Saturday, December 4, 2021
Dec. 4, 2021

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Vancouver eyes $72.7 million fire department levy

City council wants to put proposal on February ballot

By , Columbian staff writer

The Vancouver City Council decided on a property tax tool Monday to raise $72.7 million for the Vancouver Fire Department’s operations and capital funds.

Council members showed support for a permanent levy lift that would cost 50 cents per $1,000 of assessed value, which they are aiming to get on a February ballot in 2022. City staff want to put the proposition on the ballot as soon as possible for a variety of reasons.

“I do want us to get things done quickly,” Mayor Pro Tem Linda Glover said. “We have other things to tend to.”

Council members Ty Stober, Bart Hansen and Erik Paulsen stressed that fire stations wouldn’t be helpful to the community if they were covered in rubble. This sentiment echoes findings from a 2012 study that identified essential upgrades in three facilities to comply with seismic building standards.

“We don’t know when the next earthquake is going to happen, we just know that it will happen,” Stober said.

However, there were concerns regarding the timing of the ballot measure. Hansen said he is worried the city won’t have enough time to campaign and energize voters before the ballot deadline; he doesn’t want it set up for failure.

If the measure fails, Mayor Anne McEnerny-Ogle said city staff will have more time to reassess the proposition’s framework and present it that election year. She also stressed that the responsibility shouldn’t be directed to new council members who don’t have all the prior knowledge of the current council.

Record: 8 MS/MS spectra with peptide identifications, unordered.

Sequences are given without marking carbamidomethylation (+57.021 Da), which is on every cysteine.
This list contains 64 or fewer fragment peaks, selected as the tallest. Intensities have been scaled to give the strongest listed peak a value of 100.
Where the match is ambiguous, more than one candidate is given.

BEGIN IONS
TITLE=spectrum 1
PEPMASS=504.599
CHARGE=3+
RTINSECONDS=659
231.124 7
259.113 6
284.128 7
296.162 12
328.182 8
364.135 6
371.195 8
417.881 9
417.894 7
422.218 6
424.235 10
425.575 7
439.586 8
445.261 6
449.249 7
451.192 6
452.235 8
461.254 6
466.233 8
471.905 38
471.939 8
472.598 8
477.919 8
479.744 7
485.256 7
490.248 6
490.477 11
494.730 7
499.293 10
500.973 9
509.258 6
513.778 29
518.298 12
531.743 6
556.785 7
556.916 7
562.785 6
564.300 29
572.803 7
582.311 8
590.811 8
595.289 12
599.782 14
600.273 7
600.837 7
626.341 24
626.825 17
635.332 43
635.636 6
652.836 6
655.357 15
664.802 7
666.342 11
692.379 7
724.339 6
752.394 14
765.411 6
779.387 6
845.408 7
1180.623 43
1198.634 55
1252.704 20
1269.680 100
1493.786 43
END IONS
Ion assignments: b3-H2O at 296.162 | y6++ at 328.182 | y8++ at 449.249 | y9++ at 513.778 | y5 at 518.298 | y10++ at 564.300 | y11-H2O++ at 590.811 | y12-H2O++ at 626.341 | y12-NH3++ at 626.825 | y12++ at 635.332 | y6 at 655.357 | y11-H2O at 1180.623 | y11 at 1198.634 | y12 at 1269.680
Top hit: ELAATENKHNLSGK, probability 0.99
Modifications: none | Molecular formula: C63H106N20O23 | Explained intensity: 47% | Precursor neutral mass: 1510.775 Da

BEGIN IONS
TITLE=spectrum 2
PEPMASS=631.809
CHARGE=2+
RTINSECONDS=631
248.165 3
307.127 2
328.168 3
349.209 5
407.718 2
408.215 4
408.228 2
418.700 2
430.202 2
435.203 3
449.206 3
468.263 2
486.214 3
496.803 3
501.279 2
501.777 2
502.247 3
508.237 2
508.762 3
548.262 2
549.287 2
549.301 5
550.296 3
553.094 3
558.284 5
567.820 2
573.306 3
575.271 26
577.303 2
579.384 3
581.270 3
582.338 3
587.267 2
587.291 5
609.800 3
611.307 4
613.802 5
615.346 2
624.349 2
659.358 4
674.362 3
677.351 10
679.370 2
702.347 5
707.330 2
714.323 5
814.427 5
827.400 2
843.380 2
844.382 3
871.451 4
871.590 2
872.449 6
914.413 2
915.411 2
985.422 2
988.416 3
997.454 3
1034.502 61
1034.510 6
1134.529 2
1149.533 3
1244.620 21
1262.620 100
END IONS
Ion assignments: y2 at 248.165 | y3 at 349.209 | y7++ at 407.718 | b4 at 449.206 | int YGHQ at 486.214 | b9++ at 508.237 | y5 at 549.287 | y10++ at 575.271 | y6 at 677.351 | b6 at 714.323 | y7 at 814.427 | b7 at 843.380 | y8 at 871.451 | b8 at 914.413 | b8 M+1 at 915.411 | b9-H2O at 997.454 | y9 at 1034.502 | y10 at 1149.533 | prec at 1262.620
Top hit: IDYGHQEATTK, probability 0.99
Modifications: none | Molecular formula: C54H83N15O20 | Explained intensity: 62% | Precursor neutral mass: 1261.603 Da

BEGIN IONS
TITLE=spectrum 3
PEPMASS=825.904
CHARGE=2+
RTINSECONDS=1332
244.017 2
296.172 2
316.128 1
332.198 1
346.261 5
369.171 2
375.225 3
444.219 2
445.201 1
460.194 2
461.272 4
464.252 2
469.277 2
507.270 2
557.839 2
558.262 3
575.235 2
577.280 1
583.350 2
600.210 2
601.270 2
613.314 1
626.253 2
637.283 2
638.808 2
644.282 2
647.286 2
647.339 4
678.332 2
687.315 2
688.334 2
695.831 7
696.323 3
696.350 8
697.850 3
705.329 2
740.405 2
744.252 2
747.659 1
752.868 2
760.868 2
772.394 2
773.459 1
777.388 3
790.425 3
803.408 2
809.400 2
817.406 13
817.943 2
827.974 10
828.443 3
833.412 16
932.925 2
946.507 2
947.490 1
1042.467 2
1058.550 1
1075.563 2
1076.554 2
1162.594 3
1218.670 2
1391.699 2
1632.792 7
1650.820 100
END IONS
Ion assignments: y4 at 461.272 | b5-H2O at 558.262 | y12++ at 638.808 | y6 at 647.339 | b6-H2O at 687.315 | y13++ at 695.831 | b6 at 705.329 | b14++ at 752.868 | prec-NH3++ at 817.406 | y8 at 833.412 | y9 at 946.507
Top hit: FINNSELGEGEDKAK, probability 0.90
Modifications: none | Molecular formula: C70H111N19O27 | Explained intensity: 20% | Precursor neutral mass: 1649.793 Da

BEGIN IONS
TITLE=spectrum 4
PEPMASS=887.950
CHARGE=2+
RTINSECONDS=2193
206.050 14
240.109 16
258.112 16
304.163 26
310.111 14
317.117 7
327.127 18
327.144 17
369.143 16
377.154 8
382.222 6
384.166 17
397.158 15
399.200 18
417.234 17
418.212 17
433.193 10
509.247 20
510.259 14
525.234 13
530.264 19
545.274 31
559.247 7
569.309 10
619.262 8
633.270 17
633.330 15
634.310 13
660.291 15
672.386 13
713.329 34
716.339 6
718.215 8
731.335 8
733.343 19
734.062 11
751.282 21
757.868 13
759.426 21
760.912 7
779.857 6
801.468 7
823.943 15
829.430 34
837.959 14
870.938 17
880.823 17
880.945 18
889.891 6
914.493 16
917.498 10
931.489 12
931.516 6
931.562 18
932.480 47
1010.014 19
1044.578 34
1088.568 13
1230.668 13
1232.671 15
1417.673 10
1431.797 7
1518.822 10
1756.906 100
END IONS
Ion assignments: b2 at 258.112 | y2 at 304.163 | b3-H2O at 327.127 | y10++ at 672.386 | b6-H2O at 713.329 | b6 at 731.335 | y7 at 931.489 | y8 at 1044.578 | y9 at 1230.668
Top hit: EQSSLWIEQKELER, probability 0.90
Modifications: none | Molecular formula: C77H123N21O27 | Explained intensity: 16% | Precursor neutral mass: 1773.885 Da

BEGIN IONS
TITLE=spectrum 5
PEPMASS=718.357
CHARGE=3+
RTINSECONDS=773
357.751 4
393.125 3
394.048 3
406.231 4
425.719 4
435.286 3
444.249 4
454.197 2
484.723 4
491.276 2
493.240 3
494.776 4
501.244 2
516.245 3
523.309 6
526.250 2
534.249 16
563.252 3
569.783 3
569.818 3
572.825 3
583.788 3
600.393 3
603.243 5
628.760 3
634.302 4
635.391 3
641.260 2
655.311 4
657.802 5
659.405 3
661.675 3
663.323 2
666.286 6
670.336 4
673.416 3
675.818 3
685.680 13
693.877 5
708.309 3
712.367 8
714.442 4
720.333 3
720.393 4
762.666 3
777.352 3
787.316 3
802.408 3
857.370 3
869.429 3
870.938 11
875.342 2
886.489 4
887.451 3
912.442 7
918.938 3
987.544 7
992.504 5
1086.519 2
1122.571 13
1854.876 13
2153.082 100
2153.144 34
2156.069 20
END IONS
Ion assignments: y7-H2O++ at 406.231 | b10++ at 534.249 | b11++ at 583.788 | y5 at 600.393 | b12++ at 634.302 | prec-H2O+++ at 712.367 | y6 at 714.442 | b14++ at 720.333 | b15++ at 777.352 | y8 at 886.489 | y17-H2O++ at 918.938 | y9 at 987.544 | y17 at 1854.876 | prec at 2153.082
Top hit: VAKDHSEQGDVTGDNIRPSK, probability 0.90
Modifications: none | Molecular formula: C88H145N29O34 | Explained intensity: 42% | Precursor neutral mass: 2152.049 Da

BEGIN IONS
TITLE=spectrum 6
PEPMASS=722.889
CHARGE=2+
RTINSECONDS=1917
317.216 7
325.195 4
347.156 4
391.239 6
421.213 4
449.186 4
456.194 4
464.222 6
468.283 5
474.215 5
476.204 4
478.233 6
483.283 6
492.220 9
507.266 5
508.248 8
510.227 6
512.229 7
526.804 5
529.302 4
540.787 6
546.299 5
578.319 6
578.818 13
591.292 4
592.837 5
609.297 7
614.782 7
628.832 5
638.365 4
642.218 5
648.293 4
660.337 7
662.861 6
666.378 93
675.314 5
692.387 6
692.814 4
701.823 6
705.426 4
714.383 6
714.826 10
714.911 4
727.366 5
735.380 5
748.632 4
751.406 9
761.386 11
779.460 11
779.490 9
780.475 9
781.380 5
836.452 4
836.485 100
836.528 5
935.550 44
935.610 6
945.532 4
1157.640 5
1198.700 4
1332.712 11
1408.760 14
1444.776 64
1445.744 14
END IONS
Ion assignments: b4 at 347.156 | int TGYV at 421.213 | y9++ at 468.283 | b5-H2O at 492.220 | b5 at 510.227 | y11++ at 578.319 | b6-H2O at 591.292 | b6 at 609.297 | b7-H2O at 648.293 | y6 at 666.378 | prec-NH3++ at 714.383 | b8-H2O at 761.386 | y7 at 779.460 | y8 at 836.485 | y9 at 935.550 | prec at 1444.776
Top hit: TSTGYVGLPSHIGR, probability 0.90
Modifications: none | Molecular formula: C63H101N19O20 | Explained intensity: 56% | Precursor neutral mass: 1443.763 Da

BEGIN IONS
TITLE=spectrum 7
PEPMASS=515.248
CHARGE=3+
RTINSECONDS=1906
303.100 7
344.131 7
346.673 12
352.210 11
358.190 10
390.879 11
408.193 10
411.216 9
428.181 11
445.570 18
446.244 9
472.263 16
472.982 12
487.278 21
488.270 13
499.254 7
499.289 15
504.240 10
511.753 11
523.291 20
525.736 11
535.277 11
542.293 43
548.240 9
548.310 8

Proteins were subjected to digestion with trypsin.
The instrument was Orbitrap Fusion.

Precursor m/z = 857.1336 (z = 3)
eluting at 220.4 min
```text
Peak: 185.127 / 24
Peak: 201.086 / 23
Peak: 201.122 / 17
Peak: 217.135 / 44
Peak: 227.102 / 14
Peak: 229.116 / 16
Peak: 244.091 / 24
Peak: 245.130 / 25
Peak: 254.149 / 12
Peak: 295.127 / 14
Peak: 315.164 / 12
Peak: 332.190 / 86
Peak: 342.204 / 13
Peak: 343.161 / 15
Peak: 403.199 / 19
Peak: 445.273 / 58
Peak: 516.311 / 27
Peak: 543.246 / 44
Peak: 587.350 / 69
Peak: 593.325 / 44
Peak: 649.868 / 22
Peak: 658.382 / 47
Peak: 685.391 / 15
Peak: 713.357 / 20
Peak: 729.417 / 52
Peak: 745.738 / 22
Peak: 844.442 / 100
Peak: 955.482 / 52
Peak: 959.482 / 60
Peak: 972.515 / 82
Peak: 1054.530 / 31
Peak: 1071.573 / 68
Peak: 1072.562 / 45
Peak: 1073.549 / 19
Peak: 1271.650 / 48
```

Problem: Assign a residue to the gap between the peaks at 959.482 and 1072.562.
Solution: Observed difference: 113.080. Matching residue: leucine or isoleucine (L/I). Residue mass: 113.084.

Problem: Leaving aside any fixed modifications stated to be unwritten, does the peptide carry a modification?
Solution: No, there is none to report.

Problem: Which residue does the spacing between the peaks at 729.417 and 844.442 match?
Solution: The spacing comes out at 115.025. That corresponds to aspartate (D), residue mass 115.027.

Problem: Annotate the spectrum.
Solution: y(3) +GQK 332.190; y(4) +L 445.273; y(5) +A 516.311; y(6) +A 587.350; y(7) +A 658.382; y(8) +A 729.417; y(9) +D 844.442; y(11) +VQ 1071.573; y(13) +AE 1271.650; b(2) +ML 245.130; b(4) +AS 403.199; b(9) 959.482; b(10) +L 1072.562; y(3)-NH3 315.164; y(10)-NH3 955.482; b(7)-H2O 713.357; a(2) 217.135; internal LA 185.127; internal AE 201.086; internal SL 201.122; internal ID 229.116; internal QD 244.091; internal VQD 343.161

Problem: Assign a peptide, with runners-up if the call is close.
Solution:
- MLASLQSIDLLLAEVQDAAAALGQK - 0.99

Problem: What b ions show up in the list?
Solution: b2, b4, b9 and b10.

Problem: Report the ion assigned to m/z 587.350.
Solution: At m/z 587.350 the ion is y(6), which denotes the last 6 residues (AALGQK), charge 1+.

Property tax tool

Council members favored the property tax tool with the quickest turnout. With the chosen levy, someone who owns a $441,000 house would have to pay $222 over a 10-year period, said Natasha Ramras, the city’s chief financial officer.

The other scenarios that were presented projected the operating and capital costs to be paid over a longer duration. Under these options, there are miniscule changes in cost. The rate under the 15-year permanent levy would be 46 cents per $1,000 of assessed value, Ramras said, whereas the 20-year levy would be 44 cents.

Under the city’s proposition, it would gather $10 million a year for fire department operating and capital costs, as well as $46 million in one-time capital resiliency costs.

Clark County Fire District 5 would contribute $2.8 million a year for annual costs and $14 million for capital resiliency expenses. Fire District 5 is veering in the right direction of getting a lid lift to cover its portion of the expenditures, Fire District 5 Commissioner Mike Lyons said.

Specifically, $60 million would be invested in the replacement of Vancouver’s Stations 2 and 6, as well as remodels for Stations 4, 5 and 8 to meet efficiency standards. The remaining $12.7 million would be directed toward the department’s uniform and administrative staffing, operations and equipment costs. New equipment includes a new squad vehicle and ladder truck.

The next step is for city staff to draft the ballot measure.